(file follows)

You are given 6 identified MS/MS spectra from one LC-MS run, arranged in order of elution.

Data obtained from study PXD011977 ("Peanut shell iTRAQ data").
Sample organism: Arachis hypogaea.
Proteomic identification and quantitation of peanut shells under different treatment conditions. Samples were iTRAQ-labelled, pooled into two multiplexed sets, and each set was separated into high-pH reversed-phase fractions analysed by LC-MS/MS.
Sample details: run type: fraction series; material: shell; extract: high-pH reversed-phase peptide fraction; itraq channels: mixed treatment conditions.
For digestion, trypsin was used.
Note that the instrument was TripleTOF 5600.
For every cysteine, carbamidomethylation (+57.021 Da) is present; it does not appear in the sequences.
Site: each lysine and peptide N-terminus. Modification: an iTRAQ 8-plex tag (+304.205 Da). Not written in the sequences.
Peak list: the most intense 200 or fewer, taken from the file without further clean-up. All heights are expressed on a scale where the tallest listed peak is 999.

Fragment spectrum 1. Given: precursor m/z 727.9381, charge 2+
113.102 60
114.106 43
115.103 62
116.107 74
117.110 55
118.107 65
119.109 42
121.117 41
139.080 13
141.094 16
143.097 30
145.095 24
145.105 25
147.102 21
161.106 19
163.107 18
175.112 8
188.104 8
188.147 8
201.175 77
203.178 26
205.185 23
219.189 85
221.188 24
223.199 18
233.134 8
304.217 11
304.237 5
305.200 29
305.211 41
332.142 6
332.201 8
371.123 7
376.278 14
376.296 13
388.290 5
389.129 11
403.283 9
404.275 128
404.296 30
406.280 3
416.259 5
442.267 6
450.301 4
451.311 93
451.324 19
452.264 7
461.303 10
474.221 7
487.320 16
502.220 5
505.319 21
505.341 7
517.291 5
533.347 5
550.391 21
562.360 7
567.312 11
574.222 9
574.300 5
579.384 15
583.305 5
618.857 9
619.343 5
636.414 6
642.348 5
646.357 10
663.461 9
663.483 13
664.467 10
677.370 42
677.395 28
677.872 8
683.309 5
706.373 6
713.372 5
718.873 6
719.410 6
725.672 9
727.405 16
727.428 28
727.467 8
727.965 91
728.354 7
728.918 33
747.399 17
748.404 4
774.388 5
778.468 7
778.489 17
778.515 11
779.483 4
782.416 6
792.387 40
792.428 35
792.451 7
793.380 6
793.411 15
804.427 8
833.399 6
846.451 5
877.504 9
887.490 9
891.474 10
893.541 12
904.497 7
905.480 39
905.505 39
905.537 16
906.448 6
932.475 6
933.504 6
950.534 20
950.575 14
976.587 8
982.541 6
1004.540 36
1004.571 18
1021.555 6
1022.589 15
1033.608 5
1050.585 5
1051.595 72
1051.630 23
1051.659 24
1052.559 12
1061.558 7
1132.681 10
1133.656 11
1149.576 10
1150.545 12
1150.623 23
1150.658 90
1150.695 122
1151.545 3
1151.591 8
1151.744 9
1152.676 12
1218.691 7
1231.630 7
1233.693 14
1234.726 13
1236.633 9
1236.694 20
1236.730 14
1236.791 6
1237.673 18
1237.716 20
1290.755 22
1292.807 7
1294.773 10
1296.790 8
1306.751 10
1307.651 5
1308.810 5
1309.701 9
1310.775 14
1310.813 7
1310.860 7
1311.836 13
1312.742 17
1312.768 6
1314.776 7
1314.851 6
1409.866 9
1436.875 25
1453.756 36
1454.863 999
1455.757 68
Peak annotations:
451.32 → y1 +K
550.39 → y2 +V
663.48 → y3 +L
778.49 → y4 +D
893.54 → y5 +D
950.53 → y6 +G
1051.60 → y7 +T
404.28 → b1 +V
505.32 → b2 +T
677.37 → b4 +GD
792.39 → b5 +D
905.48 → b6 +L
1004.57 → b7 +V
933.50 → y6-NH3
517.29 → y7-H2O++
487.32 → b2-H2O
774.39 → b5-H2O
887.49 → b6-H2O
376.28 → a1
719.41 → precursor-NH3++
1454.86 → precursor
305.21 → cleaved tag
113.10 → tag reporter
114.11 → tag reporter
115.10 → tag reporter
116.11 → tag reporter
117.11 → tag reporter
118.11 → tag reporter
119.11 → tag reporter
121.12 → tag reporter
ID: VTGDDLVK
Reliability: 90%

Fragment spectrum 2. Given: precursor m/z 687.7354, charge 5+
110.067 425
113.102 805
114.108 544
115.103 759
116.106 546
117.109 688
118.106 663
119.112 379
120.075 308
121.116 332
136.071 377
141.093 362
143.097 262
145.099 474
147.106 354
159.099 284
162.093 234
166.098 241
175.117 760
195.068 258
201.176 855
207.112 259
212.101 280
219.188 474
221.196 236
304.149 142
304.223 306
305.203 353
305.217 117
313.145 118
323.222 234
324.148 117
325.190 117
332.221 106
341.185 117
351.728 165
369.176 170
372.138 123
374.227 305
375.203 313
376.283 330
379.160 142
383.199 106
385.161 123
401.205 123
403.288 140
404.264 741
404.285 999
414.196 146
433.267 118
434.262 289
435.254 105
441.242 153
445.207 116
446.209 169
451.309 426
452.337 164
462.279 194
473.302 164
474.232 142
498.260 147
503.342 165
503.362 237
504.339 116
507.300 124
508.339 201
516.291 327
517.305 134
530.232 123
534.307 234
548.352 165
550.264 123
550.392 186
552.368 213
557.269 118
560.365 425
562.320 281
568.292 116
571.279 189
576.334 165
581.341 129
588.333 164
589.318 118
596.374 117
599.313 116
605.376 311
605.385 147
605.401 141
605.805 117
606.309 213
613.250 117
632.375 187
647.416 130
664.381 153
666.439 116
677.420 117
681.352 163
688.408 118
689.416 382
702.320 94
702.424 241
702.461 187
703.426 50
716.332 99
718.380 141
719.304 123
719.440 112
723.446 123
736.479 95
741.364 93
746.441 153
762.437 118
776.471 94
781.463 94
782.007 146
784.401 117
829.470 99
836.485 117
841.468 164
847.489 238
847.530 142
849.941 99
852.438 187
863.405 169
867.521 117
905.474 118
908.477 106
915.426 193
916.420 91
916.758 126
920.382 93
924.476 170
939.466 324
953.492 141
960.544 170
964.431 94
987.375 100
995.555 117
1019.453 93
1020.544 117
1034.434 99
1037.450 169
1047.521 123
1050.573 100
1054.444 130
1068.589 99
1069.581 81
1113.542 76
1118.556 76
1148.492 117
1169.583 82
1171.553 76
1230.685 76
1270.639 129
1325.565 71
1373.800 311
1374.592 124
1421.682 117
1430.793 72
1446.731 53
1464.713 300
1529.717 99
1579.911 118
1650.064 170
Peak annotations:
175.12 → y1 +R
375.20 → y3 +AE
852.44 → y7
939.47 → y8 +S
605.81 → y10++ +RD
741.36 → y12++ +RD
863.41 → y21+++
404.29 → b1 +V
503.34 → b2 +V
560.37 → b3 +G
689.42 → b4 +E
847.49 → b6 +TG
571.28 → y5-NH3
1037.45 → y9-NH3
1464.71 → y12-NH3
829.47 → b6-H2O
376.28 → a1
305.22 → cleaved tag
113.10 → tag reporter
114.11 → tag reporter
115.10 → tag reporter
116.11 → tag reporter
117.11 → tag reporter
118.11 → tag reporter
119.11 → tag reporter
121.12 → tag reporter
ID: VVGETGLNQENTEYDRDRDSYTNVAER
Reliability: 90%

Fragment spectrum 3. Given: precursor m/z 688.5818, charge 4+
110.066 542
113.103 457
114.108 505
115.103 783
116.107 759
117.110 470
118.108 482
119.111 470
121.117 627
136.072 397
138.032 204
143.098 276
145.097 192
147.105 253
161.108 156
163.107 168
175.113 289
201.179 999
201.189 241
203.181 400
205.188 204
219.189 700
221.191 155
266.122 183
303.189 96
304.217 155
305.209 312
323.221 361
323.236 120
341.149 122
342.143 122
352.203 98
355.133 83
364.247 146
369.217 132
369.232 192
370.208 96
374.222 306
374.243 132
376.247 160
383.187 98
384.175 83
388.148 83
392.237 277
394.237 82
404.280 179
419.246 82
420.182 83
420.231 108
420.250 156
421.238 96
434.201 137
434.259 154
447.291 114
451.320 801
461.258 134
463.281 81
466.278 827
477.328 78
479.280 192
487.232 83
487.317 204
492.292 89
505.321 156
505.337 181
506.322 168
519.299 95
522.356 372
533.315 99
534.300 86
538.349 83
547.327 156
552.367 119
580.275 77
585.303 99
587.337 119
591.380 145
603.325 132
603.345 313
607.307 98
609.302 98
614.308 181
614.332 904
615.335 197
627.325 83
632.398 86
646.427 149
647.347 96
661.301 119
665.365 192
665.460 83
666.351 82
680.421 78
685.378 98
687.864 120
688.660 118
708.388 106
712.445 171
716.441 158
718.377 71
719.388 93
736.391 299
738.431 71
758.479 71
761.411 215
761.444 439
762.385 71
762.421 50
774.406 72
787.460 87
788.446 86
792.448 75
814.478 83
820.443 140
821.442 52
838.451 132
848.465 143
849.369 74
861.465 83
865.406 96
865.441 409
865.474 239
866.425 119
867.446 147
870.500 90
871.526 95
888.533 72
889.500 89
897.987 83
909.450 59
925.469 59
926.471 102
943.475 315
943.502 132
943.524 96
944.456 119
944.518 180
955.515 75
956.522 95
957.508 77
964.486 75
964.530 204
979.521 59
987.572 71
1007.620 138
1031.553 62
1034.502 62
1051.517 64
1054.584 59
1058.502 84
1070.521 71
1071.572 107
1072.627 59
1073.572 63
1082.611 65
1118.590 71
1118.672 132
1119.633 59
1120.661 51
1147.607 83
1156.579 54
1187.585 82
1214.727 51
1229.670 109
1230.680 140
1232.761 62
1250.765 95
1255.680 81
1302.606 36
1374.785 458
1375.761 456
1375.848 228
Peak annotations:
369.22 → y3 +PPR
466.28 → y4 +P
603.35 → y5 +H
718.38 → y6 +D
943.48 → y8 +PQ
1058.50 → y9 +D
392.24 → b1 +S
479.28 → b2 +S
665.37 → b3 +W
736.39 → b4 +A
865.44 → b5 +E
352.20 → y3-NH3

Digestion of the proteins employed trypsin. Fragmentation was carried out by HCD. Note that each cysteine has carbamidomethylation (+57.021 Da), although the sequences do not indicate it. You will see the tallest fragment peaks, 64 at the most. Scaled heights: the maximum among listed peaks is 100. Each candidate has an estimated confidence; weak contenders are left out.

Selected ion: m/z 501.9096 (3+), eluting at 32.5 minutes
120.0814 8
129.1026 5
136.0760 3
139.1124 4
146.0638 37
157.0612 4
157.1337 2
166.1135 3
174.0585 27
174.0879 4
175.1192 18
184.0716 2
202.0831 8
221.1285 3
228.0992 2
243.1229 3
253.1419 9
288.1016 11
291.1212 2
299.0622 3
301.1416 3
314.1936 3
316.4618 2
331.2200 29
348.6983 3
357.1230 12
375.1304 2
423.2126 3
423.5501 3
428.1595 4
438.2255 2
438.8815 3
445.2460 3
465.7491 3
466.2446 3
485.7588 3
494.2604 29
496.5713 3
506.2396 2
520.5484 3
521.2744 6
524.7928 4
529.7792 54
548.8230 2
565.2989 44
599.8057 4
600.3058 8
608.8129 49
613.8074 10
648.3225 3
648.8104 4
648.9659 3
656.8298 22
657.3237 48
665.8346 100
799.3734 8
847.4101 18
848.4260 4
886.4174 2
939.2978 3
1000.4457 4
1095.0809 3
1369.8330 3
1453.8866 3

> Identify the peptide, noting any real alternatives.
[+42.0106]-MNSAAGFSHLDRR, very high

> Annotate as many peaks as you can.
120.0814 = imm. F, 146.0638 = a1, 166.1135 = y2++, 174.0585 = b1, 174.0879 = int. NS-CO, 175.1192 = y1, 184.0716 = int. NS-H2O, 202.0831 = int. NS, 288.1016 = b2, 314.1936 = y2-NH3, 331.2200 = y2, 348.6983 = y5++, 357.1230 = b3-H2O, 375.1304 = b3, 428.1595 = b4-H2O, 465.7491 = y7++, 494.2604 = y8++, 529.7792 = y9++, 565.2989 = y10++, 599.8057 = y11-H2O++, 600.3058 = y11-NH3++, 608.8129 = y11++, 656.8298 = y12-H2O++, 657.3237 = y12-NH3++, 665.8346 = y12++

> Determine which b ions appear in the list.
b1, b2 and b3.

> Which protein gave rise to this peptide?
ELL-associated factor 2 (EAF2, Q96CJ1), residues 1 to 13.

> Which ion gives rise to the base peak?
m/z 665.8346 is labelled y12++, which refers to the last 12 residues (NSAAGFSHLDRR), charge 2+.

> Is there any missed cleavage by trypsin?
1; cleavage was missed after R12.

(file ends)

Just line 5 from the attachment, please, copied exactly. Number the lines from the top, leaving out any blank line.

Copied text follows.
Sample details: run type: fraction series; material: shell; extract: high-pH reversed-phase peptide fraction; itraq channels: mixed treatment conditions.